VMware’s Greene Backs Up Xconomy Readers—Says Customers Aren’t Balking at Premium Price for Company’s Virtualization Products
My, people have strong feelings about VMware (NYSE: VMW). In mid-November, when we last wrote about the virtualization company 90-percent-owned by Hopkinton-based EMC (NYSE: EMC), its stock had dropped from a post-IPO high of $124 down into the $90 range. (Which is where it is again today, after diving as low as $71 on November 26.) That prompted us to ask whether the bloom was off the rose—specifically, whether investors were realizing that VMware increasingly shares the virtualization market with competitors that charge far less. More than a dozen readers fired back, most saying that we were all wet, and that the functionality of VMware’s products so outstrips that of competing virtualization systems that the company “has the market locked up,” to quote one comment.
Well, that’s apparently true, at least for the moment, according to a Reuters report published in the Boston Globe yesterday. At a Lehman Bros. investor conference, VMware CEO Diane Greene implied that there has been pressure on the company to lower prices on its software to bring it more into line with the competition, but not enough to cause a change.
“Certainly (competitors) come up when we are negotiating a deal,” Greene is reported to have said. “It is the natural thing for a purchasing agent to do. But at the end of the day they know they are deploying VMware.”
Greene continued, “We have been able to maintain our price points because there is all this amazing functionality that is of very high value. We are not seeing a price point issue.”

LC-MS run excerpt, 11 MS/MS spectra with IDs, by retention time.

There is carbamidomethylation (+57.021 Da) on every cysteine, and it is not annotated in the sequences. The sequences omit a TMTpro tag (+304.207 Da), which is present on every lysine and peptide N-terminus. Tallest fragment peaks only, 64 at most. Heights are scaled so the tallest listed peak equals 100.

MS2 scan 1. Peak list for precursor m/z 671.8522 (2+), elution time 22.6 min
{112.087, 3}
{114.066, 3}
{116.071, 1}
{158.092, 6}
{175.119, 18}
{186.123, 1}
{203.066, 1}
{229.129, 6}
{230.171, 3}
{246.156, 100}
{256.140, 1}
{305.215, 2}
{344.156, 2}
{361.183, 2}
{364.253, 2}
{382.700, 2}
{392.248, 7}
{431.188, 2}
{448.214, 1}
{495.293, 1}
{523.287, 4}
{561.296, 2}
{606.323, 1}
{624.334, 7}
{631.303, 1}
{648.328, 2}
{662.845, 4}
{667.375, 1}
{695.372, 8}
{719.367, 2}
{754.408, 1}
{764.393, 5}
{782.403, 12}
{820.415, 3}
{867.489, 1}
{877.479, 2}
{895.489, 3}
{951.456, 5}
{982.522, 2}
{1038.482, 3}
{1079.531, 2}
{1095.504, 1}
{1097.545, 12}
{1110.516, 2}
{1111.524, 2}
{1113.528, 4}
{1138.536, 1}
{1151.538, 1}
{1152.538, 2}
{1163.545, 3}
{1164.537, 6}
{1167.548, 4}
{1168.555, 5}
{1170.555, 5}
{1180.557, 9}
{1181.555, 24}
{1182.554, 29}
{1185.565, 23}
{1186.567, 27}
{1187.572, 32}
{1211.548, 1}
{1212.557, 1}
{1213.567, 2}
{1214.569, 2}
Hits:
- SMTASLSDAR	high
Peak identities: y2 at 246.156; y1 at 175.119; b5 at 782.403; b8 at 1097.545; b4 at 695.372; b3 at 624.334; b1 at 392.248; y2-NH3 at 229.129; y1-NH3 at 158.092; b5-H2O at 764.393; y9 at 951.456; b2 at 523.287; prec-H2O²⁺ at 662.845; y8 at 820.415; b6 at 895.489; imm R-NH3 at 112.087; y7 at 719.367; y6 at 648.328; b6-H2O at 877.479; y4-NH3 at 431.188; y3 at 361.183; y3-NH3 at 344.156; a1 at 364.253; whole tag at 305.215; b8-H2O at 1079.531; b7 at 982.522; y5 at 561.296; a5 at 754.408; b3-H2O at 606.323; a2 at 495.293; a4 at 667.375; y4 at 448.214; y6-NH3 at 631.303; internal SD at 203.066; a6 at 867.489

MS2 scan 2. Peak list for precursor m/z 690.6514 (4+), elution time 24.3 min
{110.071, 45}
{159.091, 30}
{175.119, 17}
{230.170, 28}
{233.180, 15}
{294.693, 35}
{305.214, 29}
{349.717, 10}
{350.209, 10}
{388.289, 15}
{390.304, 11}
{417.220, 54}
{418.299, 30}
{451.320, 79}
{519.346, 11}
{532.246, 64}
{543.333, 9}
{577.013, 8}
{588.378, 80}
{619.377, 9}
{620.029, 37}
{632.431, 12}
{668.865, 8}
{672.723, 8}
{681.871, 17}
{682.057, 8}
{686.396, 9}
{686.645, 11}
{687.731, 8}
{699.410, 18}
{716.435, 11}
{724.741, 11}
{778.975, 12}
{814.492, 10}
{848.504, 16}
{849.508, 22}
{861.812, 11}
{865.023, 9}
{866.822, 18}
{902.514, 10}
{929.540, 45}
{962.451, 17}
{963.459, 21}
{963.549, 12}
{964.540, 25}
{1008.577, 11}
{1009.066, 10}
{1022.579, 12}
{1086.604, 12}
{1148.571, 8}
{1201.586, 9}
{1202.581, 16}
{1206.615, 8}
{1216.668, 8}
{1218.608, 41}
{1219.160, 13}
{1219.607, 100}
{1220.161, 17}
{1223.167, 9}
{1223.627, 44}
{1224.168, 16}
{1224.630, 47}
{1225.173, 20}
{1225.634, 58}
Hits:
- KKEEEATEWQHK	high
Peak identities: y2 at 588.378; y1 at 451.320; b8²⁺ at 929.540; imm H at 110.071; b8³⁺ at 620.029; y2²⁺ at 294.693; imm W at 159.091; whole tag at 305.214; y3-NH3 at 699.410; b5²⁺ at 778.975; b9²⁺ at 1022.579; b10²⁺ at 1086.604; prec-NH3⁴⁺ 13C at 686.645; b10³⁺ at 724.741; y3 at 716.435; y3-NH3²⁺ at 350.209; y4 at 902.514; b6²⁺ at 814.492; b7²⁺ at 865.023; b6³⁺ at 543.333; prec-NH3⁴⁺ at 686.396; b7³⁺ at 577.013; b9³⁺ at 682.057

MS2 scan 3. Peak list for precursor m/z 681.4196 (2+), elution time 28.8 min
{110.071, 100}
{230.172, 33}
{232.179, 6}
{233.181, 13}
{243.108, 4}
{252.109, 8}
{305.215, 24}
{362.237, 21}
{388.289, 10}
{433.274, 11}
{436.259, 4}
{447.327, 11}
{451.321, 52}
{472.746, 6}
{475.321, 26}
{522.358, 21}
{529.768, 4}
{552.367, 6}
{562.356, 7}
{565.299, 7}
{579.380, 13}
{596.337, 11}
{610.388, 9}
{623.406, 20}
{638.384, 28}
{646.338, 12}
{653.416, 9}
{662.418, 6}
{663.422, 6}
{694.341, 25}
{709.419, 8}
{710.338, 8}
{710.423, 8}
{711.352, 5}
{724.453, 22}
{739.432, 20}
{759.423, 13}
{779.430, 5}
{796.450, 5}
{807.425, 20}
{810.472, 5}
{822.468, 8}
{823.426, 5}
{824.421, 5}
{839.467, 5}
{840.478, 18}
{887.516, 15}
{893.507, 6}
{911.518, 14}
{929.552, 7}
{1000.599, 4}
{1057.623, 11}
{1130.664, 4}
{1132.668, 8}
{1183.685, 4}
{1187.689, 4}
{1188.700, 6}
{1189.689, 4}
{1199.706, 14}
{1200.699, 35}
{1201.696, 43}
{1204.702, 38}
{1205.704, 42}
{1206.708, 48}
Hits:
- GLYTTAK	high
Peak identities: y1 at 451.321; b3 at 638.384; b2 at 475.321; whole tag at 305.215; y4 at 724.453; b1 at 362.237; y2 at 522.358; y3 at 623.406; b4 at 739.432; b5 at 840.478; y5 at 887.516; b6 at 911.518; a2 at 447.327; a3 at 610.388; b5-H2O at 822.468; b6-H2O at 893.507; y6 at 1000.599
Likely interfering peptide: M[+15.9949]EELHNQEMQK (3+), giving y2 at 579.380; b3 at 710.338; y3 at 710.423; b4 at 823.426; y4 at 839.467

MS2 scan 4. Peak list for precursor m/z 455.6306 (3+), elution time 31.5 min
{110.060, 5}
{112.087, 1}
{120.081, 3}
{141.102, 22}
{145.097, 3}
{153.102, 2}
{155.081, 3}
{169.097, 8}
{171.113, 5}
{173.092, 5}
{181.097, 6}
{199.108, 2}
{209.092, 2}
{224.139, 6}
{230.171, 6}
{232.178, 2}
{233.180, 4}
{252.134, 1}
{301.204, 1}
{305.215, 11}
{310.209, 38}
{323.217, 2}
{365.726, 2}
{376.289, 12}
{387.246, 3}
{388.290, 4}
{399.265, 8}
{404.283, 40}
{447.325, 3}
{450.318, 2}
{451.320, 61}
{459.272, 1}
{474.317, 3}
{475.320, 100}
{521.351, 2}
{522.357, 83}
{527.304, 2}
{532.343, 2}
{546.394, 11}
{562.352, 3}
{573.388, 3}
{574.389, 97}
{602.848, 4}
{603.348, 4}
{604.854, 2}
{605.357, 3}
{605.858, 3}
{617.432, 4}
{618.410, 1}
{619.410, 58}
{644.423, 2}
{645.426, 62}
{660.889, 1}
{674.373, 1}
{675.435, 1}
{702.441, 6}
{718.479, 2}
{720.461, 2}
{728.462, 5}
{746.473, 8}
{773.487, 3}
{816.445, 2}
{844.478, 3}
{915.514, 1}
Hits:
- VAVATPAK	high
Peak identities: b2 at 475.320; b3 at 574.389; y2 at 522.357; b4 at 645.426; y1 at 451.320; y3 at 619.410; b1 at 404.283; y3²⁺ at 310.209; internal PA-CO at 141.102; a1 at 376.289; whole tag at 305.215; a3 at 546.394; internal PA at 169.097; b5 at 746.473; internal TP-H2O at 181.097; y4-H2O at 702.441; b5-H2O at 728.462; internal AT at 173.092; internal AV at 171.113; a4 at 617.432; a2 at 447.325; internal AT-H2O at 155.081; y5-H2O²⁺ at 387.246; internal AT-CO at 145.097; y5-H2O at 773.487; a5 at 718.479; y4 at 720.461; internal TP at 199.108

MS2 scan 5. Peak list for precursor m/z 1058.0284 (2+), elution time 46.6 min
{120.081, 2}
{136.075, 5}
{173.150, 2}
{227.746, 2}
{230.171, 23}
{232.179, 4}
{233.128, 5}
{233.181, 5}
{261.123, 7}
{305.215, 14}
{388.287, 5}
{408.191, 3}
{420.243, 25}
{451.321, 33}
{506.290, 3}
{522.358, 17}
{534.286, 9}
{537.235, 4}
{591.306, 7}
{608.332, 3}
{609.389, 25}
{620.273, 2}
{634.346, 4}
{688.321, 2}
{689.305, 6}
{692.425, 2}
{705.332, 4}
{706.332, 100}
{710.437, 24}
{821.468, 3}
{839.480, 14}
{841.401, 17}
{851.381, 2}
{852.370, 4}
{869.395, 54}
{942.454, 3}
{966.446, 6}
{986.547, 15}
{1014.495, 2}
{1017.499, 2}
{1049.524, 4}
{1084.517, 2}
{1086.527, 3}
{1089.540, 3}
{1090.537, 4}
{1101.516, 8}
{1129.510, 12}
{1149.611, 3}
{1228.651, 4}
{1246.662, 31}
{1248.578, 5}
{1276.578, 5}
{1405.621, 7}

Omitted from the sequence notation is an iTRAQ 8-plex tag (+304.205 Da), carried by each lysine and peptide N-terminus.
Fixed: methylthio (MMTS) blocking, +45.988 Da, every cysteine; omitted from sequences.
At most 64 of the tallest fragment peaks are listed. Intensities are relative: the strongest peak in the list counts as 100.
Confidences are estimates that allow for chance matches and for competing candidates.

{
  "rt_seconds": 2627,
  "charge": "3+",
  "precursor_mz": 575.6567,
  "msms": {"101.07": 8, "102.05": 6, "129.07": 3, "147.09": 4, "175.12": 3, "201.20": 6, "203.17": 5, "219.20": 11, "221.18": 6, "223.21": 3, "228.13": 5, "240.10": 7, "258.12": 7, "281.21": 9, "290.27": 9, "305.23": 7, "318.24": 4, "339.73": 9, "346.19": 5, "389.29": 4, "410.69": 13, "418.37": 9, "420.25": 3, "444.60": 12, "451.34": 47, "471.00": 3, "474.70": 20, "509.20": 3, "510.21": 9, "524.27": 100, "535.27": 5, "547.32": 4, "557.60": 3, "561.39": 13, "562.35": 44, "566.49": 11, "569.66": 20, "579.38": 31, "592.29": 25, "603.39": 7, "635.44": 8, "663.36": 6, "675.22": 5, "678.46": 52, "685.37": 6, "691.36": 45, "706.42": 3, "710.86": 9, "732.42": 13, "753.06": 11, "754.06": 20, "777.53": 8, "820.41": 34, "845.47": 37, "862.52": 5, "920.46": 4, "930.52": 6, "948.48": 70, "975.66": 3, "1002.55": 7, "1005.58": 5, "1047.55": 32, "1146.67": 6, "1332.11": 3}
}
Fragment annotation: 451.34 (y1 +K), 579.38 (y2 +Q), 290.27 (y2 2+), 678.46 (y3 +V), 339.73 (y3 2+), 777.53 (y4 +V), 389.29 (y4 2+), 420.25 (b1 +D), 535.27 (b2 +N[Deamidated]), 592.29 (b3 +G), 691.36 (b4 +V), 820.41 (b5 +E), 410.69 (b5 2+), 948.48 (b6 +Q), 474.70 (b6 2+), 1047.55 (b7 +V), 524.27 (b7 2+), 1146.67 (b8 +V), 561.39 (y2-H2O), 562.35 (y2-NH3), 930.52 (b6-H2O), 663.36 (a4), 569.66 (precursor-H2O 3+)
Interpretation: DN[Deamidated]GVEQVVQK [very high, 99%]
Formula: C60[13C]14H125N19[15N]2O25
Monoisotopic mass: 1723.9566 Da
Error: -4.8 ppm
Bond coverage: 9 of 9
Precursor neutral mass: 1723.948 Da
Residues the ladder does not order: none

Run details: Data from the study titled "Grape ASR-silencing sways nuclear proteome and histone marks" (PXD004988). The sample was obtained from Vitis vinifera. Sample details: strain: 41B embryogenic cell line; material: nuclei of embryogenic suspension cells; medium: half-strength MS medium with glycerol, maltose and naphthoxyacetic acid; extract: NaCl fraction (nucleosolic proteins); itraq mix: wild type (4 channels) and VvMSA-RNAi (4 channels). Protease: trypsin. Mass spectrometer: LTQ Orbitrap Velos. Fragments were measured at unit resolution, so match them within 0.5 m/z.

Virtualization systems help companies consolidate their key applications onto fewer servers by allowing these servers to run multiple operating systems. VMware pioneered the technology, but has new competitors both large (such as Oracle and Microsoft) and small (such as Virtual Iron, Qumranet, SWSoft, and XenSource, now part of Citrix). Competitors have been able to short-circuit part of the work VMware put into virtualization problem by adopting the Xen hypervisor, an open-source scheduling manager developed by an academic research group at the University of Cambridge in England.
But Greene and many of our commenters point out that there’s much more to VMware’s technology. The company’s extensive Virtual Infrastructure 3 product, for example, virtualizes not just servers but also storage devices and networks, and comes with enough fancy control panels and backup and disaster-recovery tools to make a system administrator feel like he’s running a utility plant. One commenter, a self-confessed proponent of open-source software, compared VMware’s system to the Xen hypervisor and concluded that “much to my dismay, there was no comparison…VMware was by far the superior product in performance and capabilities…The open source competitors are not going to destroy VMware, just as Linux has not destroyed Windows in the desktop or server market.”
While that point of view definitely dominated in the comments on our previous story, a couple of readers reinforced our core point, which was simply that VMware isn’t alone in the market. “My company spent a year evaluating VMWare and Virtual Iron after visiting Linux World, and chose Virtual Iron,” said a reader who identified himself as Paul Joncas of Meganet. “VMware has some bells and whistles that others don’t have at this time, but [Virtual Iron] is equivalent when it comes to the key features and capabilities that are the core reason for deploying a virtualized server array.”
So, gentle readers, what do you think? Do VMware’s pricier products pay for themselves by helping you cram your applications onto fewer machines? Or do products from the likes of Virtual Iron and XenSource get you 80 percent of the benefit for 50 percent of the cost?